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Ms. Deneuve, after so many years as an icon of French cinema, do you still need to be directed at all?

Yes, otherwise I would have nothing to do. I don’t want to only do what I know how to do. I want to be pushed somewhere else. I need a director because I think actors need to be directed. Of course I could direct myself, but I would do things that I’ve already done, you know? And that’s the danger at a certain time for an actor, to do things in an easy way, to always choose the same style of characters.

You want to keep reinventing yourself.

Not to reinvent, but to have the impression that a new film is a first film in a way. That’s the impression that I have when I do a film anyway. I don’t feel blasé. I wouldn’t like to do something and have the impression that I’ve done it before and it’s just going to be one more day. There should always be a challenge in the everyday life of work.

You’ve been acting for 50 years and have appeared in over 100 films. Haven’t you already done everything?

I haven’t done everything yet. (Laughs) Human nature is a very wide thing. There are roles that are more in relation with people of my generation. When you grow older in life, it’s the same thing. You have an experience and a type of character that you cannot play if you are 30, let’s say. It’s difficult to find a good path. You can grow older better in Europe than in America, that’s for sure. But women seem to be younger than they were 50 years ago. It’s the evolution of human beings, ah? 40 years ago, when you see a 50-year-old woman, she looked her age. Today, much less.

What has changed the most in the last 50 years of filmmaking?

The thing that has changed a lot is the technique. The fact that you work with much smaller cameras, with less light, cameras are always much closer to you… As an actor you have to adapt. At the beginning it was very difficult to have cameras so close to you. It was not like that before! In a certain way you had a field where you were acting. Today, the camera can be right next to you! So that was a little difficult for me at the beginning.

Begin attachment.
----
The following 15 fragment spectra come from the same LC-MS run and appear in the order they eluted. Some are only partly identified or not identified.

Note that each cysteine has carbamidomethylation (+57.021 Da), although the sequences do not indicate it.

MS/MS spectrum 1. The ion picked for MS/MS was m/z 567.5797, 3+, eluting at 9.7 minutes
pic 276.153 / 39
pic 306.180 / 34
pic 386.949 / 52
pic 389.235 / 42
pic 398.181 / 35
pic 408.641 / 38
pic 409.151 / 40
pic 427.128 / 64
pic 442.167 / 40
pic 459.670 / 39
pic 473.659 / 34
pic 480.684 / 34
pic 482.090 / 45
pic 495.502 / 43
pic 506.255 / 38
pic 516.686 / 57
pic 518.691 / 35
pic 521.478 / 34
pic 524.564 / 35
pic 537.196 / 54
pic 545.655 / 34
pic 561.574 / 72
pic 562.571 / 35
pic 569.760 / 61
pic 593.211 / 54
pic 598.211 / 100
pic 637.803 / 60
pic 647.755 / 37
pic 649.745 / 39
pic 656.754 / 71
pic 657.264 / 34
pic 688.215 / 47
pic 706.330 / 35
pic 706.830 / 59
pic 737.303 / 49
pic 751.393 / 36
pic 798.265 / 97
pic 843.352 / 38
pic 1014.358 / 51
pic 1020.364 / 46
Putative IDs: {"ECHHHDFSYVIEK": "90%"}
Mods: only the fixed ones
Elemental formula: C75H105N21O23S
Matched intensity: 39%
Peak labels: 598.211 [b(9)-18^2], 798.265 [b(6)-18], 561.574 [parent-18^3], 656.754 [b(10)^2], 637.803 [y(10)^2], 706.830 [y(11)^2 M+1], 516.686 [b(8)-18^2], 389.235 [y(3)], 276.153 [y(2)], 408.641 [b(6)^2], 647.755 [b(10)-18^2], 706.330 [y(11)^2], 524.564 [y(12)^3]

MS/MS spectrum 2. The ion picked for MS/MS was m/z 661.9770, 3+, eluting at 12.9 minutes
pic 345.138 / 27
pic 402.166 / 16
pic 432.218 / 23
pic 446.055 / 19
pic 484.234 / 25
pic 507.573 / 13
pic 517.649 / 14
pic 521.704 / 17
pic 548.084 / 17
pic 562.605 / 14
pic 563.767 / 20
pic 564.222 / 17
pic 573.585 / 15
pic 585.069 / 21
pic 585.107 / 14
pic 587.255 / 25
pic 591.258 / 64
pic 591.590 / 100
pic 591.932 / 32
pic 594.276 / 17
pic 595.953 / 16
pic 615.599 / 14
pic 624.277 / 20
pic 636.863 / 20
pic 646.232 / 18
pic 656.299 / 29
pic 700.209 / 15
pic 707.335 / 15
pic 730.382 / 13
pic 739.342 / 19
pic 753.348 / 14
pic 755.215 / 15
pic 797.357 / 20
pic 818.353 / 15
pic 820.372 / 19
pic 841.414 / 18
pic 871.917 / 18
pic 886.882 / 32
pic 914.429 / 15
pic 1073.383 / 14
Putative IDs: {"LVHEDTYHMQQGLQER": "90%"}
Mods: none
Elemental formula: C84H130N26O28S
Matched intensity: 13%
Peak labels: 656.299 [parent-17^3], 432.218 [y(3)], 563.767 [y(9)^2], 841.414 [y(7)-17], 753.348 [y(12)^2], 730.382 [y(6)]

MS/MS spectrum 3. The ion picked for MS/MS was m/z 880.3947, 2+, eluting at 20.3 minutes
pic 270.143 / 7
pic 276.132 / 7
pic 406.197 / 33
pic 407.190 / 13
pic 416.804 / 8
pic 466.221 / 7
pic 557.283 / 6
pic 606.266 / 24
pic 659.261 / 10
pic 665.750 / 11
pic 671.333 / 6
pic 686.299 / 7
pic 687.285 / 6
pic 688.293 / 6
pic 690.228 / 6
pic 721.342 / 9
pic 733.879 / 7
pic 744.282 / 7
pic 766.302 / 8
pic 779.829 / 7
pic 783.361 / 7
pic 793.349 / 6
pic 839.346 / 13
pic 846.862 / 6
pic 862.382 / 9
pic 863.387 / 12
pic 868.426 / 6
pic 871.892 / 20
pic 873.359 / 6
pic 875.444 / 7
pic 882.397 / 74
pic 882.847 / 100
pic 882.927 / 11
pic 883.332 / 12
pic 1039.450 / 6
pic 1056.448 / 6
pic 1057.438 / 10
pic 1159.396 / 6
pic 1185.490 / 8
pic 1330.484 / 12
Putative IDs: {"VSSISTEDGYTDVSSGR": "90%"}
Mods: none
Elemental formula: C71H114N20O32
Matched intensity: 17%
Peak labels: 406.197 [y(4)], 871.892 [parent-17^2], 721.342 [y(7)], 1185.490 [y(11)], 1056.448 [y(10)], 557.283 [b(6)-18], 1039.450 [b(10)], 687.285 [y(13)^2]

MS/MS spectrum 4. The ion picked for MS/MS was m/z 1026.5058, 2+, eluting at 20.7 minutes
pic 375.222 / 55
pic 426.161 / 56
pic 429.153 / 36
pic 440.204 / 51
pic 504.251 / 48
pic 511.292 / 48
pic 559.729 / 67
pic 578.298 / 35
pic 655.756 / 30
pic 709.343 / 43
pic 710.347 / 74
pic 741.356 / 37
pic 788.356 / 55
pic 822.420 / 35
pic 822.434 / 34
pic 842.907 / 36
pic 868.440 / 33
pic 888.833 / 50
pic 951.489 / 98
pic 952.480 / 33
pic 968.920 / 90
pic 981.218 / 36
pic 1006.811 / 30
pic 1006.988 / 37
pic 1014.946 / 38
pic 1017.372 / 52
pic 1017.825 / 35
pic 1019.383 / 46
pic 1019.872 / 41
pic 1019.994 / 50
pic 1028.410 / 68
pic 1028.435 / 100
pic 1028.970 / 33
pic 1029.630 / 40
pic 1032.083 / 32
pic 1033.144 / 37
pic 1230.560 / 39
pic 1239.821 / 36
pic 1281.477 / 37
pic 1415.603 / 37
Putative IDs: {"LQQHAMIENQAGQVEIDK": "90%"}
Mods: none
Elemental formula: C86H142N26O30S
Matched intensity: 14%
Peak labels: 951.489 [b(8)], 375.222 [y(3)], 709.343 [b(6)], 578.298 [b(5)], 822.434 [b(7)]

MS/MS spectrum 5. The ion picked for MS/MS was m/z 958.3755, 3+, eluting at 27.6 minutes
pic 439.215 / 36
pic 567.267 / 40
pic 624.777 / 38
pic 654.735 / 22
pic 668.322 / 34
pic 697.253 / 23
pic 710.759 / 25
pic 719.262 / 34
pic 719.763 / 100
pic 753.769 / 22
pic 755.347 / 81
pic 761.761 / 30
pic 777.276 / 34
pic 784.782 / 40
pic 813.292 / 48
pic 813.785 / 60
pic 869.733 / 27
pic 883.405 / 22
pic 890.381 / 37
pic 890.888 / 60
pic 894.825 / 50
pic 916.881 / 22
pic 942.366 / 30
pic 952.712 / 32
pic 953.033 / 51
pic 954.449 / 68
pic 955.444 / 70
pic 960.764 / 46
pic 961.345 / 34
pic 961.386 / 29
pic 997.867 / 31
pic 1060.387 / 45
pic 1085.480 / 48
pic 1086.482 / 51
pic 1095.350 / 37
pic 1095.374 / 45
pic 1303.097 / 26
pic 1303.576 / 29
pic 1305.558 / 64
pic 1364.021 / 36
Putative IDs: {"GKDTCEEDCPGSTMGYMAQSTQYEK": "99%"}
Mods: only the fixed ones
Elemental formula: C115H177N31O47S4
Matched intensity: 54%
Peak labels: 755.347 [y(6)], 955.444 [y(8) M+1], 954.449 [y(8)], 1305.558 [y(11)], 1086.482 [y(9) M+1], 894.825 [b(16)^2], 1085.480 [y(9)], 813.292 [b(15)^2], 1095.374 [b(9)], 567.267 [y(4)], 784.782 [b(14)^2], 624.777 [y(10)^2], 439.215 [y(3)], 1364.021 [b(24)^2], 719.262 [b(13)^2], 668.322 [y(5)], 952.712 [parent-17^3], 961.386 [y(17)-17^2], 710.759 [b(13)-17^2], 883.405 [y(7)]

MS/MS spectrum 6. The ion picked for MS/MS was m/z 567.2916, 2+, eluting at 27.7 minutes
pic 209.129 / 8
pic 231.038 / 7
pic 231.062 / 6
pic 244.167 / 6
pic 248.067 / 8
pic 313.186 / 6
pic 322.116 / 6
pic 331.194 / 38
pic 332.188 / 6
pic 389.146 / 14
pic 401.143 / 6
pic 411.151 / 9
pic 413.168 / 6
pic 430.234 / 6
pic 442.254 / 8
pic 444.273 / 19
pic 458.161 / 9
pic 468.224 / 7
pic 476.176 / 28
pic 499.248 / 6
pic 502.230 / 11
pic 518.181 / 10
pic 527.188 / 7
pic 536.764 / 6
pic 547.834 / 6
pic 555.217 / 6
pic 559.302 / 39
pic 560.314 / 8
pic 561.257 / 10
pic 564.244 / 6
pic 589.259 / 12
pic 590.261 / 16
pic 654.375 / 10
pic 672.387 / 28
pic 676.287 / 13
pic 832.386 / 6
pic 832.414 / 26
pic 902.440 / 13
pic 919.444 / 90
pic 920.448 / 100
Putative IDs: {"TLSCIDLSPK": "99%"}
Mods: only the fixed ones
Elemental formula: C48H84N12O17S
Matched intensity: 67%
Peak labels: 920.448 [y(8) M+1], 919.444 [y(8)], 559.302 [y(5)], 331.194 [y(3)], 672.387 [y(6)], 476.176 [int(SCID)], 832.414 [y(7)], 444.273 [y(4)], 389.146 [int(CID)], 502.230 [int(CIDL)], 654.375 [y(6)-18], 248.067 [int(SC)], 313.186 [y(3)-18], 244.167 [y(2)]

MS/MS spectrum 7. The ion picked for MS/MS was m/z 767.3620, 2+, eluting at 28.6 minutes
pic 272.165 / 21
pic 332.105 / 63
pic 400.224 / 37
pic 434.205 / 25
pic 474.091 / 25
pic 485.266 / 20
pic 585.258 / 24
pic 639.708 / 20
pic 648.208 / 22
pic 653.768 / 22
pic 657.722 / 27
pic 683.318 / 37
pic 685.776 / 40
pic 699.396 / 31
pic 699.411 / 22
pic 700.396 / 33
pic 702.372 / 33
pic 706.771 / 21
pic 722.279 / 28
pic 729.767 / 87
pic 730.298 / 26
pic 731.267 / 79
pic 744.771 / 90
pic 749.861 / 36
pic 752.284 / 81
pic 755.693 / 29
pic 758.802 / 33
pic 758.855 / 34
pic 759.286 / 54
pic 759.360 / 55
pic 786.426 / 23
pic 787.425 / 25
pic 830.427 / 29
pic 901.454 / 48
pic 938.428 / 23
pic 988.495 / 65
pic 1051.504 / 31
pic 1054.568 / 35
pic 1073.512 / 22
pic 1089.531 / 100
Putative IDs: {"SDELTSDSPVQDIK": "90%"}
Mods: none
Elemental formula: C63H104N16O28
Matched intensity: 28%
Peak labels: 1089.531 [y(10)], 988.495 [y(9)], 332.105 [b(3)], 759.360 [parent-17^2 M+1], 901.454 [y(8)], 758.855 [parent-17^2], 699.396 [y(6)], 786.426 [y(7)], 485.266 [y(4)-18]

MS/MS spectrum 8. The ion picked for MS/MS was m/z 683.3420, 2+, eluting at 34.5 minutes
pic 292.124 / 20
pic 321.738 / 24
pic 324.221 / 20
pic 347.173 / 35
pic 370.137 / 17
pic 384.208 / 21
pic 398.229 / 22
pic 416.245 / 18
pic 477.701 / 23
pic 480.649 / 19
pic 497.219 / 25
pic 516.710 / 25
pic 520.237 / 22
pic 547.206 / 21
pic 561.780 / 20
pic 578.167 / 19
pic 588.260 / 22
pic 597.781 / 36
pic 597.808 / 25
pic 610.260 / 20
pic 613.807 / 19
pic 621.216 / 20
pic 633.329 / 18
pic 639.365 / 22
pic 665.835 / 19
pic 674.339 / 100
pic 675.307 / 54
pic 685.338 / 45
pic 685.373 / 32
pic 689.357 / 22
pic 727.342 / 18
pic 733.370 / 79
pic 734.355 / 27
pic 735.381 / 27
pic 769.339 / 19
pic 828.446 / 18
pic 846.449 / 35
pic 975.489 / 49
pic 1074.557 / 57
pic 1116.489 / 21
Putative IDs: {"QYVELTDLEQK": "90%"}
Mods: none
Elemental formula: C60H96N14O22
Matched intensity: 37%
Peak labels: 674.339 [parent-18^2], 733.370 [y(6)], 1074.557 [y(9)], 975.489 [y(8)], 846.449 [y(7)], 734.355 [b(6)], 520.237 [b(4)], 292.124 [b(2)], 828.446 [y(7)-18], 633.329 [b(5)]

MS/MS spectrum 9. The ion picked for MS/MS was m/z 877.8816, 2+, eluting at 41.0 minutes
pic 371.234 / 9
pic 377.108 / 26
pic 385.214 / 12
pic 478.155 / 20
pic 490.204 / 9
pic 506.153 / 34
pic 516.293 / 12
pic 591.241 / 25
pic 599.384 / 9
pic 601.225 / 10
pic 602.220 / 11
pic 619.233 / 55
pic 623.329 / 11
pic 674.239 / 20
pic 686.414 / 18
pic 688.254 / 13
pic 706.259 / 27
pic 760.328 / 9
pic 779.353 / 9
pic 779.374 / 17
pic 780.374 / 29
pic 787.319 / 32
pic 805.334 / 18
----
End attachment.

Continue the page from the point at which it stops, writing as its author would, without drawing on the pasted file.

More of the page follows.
Catherine Deneuve as absent minded Carol Ledoux in Roman Polanski’s Repulsion (1965)

The stories being told now are a lot different than when you started out, too.

The stories are always sort of a mirror image of society, so cinema has been following society and the way people live and the way people love, the way they show their feelings. Cinema has always been a reflection of that, so of course it has changed. In 30 years it has changed a lot. People get divorced much more easily, women can have sex without the fear of getting pregnant, that has changed a lot of things and cinema has been following that. You don’t tell the same stories. Now you cannot smoke in films so it will look different. You have mobile phones – that changes a lot of things in the plot of a story! Before you could imagine situations where the fact that you couldn’t get in touch with someone would create an incredible situation, but today it’s very different. Everyone’s got a mobile phone so you can contact anyone, anywhere, anytime. It does change things.

Do younger actors have a different way of working now than they used to?

I don’t feel that the younger actors are very different in their way of working. I just think there is not enough time because there is not enough money. There is less time to do everything.

There is more of a hurry to produce than in the ’60s and ’70s?

Yeah, everything is more expensive… It’s very difficult. It’s a big problem. The European cinema is not like the American cinema that can go anywhere and you get a chance to get the film paid back in a few months. It’s not like that for a French speaking film. Everything is becoming more expensive all the time. It’s just the balance, you know? Maybe the camera is less important and you need fewer lights nowadays, but they still spend a lot on the costs and all the salaries and we pay a lot of taxes in France. But I’m not complaining! I don’t want to be heard as that! But it makes a very big difference compared to some other countries. Still I think there are too many films made. When I receive the box of the César Awards, and you see the amount of the French films… I think there are too many French films.

Do you consider yourself first and foremost a French actress or a European actress?

I think both, frankly. I feel very French, but I speak Italian and English, so I feel very European. But I don’t feel close to English people, for example. It’s not that far away geographically, but I don’t feel close to English people because it’s such a different sensibility, such different characters. We are so different. I feel closer to Spanish or Italian people than to English people. Because of the nature of the Latin character compared to an Anglo-Saxon character. We have different educations… we are very different.

“I don’t want to only do what I know how to do. I want to be pushed somewhere else.”

Can you imagine a life without acting?

It’s too late! (Laughs) I’m at an age where I can’t say, “Oh, I’m going to change my career.” You retire or you go on doing what you do. That’s all.

Would you agree to someone making a film about your life?

I don’t think I have a right to say no, do I?